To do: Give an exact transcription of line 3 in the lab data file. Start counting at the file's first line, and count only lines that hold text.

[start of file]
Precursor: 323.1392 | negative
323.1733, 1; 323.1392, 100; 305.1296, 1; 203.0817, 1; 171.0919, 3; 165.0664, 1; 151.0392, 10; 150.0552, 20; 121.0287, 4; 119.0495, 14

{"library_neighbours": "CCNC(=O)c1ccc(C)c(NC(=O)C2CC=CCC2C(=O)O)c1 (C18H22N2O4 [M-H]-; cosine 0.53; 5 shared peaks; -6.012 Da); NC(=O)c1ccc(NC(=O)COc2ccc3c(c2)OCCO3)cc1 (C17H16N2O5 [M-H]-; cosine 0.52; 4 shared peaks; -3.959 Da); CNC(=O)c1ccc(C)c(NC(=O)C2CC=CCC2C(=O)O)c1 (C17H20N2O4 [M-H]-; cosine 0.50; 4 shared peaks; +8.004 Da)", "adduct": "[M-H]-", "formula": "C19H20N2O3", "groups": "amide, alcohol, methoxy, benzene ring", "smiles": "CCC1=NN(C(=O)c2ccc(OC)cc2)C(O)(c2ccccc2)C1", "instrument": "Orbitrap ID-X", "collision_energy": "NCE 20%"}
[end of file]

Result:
{"library_neighbours": "CCNC(=O)c1ccc(C)c(NC(=O)C2CC=CCC2C(=O)O)c1 (C18H22N2O4 [M-H]-; cosine 0.53; 5 shared peaks; -6.012 Da); NC(=O)c1ccc(NC(=O)COc2ccc3c(c2)OCCO3)cc1 (C17H16N2O5 [M-H]-; cosine 0.52; 4 shared peaks; -3.959 Da); CNC(=O)c1ccc(C)c(NC(=O)C2CC=CCC2C(=O)O)c1 (C17H20N2O4 [M-H]-; cosine 0.50; 4 shared peaks; +8.004 Da)", "adduct": "[M-H]-", "formula": "C19H20N2O3", "groups": "amide, alcohol, methoxy, benzene ring", "smiles": "CCC1=NN(C(=O)c2ccc(OC)cc2)C(O)(c2ccccc2)C1", "instrument": "Orbitrap ID-X", "collision_energy": "NCE 20%"}